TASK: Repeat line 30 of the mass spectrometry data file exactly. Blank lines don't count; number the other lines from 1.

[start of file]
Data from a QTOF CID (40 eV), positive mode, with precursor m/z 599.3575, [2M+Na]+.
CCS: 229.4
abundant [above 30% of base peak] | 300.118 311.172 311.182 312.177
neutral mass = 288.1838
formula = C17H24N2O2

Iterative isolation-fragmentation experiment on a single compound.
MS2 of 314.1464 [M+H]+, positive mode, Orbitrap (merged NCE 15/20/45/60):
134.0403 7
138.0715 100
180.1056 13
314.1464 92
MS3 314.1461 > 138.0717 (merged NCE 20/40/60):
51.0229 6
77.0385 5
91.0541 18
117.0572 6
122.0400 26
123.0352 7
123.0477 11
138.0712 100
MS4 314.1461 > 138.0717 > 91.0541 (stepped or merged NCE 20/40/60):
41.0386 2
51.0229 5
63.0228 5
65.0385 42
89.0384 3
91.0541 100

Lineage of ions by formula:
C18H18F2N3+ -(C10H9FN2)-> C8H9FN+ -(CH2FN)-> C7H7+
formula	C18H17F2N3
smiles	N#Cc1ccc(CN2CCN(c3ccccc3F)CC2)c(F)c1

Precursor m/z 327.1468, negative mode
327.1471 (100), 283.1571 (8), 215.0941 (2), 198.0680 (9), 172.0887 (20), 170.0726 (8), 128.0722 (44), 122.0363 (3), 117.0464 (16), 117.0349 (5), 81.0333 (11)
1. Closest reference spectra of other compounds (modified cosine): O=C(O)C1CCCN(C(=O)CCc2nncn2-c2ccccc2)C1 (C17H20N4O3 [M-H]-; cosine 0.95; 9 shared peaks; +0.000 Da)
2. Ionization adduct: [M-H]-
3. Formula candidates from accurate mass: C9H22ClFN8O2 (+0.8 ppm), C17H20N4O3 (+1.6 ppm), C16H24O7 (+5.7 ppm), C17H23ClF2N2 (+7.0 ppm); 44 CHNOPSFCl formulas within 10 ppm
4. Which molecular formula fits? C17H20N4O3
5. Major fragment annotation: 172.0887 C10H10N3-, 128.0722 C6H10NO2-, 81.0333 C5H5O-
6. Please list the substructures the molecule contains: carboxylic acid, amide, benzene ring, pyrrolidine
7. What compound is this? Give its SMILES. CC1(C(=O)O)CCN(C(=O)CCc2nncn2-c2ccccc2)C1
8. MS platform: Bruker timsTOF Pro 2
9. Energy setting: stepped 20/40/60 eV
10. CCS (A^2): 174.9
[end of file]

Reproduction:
formula	C18H17F2N3